Having spent countless hours among the other mentees, taking and providing criticism (always constructive) on varying projects, we were given the opportunity to present some of our work to professionals in the theatre sector. When preparing a piece of work to present to a room full of strangers I tend to over think the prospect, allowing it to become a monster determined on devouring me. In the session running up to the presentation Gavin posed a question to our group; ‘what do you want from the presentation?’ Sitting amongst the other mentees I thought ‘I just want it over’. I had no definite answer to his question. Visions filled my head on how my work would be received. Images switching sporadically between wads of cash or rotten fruit being thrown from our gathered audience. Both scenarios were equally as terrifying, a face full of fruit would be embarrassing but an influx of capital would bring paralyzing pressure to succeed. The weeks inevitably passed and the day of reckoning flew closer and closer. I decided on presenting Play on Words, a piece that will be shown in the Edinburgh Fringe Festival by Tiger’s Eye Theatre Company. A safe bet, it is a play that is happening anyway it had a run out at the Scene and Heard Festival, it may not be loved but it certainly won’t be hated (hopefully). Box ticked. Job done. Yet Gavin’s question still bothered me, what did I want from the presentation?

On the 20th May, we gathered in the Belltable Hub and soaked up the nervous energy. Each person assuring the next that ‘it’ll be grand’ and ‘it’s no big deal’. We practised the running order with plenty of nervous laughter and awkward timing. There is nothing like a group of strangers to be honest about your art. These were professionals after all, not Mammy and Daddy patronising placing your work on the family fridge. At 2pm we were prepared for battle. Our invited audience filed into their chairs, nobody carried boxes of rotten fruit thankfully. The presentations came and went without any stumbles or issues. As each person finished their presentation the room became lighter and lighter; the cloud of potential screw ups lifted from the room. The relief was palpable, ironic that a group of theatre makers were so jittery about a four-minute presentation. Having completed my own presentation, I relaxed and enjoyed the pitches from my peers. My mind drifted to Gavin’s question, ‘What do you want?’ and it hit me. Sitting amongst representatives of the theatre community, each at different points in their careers, I wanted reassurance that what we are doing is worth it. That you can create art and lead a happy life. That the ‘struggling artist’ title does not have to be a lifetime sentence. And it is possible, it’s not a lifetime sentence. It is by no means a simple task, but it is possible. It is easy to become fatigued and disheartened working in theatre as you constantly struggle for employment and funding. I have gone through stages of bitter self-doubt when attempting to justify my career choice to friends and family.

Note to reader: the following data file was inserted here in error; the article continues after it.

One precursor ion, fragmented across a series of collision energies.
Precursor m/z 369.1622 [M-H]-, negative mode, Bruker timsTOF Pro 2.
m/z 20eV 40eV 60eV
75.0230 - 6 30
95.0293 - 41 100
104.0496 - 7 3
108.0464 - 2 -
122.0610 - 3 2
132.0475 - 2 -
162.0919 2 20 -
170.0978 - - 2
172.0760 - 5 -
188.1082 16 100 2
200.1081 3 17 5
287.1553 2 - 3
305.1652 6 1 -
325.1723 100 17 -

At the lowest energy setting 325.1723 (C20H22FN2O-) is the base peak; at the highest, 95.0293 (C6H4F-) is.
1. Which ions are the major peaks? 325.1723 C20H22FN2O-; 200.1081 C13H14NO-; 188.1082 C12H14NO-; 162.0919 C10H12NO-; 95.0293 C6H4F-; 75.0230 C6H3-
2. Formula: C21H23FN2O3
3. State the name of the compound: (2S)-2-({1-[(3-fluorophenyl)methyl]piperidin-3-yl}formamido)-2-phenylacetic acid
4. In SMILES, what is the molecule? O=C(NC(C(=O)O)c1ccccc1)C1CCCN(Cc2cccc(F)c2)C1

The presentations carried out on the 20th May gave an insight into differing theatre projects, but more importantly for me it revitalised my passion for the art. If a room full of intelligent and talented individuals see the worth in pursuing their passion, then I owe it to myself to do the same. We push ourselves to the point of self-destruction to pursue our passion, and we always survive. That’s the fun in theatre, that’s the fun in living.

Director Róisín Stack checks in from KunstenFestivalDesArtes, Belgium

BelltableConnect Fishamble Mentoring Programme, photo by Ken Coleman